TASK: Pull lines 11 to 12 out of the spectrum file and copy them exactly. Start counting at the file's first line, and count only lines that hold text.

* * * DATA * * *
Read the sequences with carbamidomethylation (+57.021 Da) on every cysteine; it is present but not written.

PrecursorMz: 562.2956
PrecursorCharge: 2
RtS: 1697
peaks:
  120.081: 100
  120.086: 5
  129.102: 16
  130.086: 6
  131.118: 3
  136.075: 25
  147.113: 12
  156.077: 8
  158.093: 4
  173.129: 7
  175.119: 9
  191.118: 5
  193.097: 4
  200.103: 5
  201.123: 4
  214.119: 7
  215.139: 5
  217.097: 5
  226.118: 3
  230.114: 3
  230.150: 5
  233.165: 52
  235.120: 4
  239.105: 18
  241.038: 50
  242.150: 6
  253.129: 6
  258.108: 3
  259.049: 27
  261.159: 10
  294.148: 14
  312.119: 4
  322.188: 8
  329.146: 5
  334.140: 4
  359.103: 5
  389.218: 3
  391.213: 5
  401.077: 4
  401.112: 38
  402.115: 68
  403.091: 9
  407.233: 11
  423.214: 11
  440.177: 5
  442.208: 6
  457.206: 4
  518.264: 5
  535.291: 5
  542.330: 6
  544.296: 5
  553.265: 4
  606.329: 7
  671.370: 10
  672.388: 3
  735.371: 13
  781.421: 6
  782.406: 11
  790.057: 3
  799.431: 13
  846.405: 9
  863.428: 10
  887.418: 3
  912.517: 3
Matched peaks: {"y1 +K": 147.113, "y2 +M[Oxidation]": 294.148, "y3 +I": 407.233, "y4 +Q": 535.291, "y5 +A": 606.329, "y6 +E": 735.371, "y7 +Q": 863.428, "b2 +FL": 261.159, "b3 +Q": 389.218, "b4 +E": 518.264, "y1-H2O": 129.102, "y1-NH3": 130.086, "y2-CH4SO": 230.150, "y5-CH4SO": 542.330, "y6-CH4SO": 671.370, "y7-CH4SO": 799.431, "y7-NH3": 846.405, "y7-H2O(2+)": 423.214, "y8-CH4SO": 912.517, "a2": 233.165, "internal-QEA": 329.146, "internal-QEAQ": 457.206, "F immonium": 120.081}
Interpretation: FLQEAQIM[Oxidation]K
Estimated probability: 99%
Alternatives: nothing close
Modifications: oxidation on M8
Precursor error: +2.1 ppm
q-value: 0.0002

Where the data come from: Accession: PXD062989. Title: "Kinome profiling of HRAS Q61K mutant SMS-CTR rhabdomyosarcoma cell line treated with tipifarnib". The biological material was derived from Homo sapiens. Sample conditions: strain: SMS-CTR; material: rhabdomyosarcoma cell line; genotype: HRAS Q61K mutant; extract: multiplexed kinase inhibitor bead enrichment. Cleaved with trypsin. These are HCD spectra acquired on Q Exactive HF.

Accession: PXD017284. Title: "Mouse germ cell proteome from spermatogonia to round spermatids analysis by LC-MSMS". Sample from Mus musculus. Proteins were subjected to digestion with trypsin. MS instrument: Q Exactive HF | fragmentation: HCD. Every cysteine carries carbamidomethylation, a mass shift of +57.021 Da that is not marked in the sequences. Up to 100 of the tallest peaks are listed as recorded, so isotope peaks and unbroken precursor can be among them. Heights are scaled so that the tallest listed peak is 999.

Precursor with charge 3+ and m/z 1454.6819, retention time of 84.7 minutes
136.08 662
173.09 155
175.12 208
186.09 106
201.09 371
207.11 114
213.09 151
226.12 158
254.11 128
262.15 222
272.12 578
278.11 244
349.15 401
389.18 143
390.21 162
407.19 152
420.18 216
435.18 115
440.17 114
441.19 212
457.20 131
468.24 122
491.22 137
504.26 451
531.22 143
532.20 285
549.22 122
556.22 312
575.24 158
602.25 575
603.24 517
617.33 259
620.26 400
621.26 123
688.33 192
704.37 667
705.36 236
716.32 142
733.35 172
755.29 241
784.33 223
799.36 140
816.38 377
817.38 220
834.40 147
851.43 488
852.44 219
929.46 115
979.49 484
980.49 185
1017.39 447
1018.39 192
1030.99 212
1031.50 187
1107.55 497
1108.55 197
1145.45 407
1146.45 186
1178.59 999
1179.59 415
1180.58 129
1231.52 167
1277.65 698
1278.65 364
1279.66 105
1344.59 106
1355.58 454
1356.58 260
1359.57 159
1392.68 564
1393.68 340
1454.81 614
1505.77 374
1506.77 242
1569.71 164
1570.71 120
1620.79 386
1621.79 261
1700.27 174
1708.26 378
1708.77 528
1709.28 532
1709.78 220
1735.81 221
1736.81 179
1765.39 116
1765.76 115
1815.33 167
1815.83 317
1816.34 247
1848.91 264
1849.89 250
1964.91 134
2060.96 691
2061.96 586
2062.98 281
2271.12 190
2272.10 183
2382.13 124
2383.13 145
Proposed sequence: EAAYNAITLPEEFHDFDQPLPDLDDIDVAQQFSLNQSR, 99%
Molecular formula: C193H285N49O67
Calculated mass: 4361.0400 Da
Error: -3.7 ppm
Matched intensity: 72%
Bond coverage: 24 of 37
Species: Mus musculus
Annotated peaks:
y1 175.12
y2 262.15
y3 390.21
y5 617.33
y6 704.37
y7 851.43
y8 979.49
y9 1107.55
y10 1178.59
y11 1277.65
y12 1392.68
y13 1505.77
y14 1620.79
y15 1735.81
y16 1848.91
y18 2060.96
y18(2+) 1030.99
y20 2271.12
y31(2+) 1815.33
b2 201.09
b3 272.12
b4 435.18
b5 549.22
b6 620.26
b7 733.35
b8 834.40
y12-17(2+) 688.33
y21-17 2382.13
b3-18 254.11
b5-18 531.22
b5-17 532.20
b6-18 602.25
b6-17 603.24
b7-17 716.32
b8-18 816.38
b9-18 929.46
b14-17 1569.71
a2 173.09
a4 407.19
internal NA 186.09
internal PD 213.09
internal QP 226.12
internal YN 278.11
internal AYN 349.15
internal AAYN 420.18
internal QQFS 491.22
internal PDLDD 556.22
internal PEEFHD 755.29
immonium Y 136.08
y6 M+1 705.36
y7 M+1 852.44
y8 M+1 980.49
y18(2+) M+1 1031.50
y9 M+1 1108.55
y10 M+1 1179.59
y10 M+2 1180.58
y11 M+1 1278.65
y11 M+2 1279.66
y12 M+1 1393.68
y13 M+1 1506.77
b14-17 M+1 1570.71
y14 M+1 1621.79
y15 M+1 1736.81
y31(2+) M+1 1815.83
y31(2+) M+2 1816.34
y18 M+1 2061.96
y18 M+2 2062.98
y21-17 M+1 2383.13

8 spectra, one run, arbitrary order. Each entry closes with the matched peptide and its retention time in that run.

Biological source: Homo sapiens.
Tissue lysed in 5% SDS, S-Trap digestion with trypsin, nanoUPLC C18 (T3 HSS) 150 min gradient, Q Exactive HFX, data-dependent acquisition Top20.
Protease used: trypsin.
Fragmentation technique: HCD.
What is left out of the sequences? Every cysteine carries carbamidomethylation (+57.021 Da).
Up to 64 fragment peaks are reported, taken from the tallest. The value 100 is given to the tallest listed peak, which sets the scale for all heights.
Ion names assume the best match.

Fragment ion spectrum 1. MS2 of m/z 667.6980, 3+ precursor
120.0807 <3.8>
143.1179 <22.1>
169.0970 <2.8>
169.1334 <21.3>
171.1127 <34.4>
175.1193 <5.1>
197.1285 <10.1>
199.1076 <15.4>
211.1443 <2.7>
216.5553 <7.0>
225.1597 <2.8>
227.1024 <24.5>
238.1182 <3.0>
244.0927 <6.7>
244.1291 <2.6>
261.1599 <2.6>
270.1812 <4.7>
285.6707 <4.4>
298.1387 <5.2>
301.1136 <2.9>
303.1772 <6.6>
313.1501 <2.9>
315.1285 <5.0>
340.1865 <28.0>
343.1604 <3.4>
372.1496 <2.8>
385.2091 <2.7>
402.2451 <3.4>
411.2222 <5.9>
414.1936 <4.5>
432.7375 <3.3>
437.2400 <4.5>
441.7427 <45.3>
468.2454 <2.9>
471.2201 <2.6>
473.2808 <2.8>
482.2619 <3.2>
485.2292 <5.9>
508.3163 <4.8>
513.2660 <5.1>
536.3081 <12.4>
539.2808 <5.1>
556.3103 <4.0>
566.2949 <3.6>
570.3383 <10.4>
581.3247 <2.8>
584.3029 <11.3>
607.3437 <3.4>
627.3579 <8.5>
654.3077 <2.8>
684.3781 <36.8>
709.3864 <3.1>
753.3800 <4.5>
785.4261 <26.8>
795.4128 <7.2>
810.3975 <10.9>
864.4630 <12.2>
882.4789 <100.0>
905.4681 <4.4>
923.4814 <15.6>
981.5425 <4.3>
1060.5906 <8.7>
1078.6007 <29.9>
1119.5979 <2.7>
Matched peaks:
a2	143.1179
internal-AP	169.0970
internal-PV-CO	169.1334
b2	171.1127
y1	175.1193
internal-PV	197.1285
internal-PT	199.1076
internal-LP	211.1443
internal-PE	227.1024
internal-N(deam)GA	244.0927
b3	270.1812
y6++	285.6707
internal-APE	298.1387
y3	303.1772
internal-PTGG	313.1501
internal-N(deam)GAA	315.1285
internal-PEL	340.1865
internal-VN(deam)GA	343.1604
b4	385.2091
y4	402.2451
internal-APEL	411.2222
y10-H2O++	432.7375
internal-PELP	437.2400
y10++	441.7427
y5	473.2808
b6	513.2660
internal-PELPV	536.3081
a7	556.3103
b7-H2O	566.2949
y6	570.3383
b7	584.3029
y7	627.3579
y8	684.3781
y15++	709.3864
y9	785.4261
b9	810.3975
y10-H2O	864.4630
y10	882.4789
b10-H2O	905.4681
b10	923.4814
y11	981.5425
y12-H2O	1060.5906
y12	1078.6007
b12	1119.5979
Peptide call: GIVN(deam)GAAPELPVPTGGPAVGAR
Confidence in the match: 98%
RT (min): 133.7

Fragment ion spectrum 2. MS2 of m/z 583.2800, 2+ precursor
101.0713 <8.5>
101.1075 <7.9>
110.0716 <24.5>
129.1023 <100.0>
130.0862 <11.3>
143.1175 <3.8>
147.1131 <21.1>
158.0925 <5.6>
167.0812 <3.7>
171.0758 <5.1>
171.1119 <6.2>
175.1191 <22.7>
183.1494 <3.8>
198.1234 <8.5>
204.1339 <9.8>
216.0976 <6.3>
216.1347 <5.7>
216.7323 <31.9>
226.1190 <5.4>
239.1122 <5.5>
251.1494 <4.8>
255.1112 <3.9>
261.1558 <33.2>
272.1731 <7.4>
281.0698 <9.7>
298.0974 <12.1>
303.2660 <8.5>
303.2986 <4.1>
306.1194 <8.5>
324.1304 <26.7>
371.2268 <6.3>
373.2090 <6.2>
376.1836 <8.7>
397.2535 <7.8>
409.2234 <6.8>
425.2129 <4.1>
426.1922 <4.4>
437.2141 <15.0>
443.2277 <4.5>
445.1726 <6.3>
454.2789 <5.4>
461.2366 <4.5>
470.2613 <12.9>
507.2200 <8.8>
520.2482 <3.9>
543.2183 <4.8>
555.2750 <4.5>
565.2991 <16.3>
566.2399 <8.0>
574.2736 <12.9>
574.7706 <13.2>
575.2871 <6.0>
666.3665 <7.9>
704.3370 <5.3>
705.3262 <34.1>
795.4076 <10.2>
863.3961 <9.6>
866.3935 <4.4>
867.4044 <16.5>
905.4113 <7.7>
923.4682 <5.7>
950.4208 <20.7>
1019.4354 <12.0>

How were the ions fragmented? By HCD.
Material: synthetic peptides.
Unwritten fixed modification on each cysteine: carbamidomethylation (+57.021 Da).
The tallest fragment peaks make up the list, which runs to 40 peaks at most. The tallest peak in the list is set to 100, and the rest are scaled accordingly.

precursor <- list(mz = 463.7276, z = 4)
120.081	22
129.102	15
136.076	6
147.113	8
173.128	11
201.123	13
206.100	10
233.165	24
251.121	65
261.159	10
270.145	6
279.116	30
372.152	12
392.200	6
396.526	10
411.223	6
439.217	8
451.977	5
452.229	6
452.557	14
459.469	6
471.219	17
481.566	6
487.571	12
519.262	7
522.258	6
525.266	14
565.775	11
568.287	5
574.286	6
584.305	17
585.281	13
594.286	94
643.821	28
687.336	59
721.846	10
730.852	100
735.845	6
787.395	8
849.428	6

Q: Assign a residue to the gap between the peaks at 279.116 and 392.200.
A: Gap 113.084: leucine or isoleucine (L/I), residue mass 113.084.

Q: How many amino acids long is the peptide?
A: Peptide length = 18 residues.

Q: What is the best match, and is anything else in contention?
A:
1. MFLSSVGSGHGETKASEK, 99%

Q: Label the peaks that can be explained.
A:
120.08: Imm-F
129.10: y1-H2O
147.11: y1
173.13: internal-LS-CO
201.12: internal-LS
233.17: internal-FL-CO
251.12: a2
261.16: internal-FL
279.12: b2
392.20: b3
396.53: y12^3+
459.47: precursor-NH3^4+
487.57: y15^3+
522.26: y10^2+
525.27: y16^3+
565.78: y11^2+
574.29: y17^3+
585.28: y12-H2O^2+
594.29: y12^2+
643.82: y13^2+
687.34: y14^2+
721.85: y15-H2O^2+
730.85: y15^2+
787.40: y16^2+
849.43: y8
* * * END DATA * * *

  136.075: 25
  147.113: 12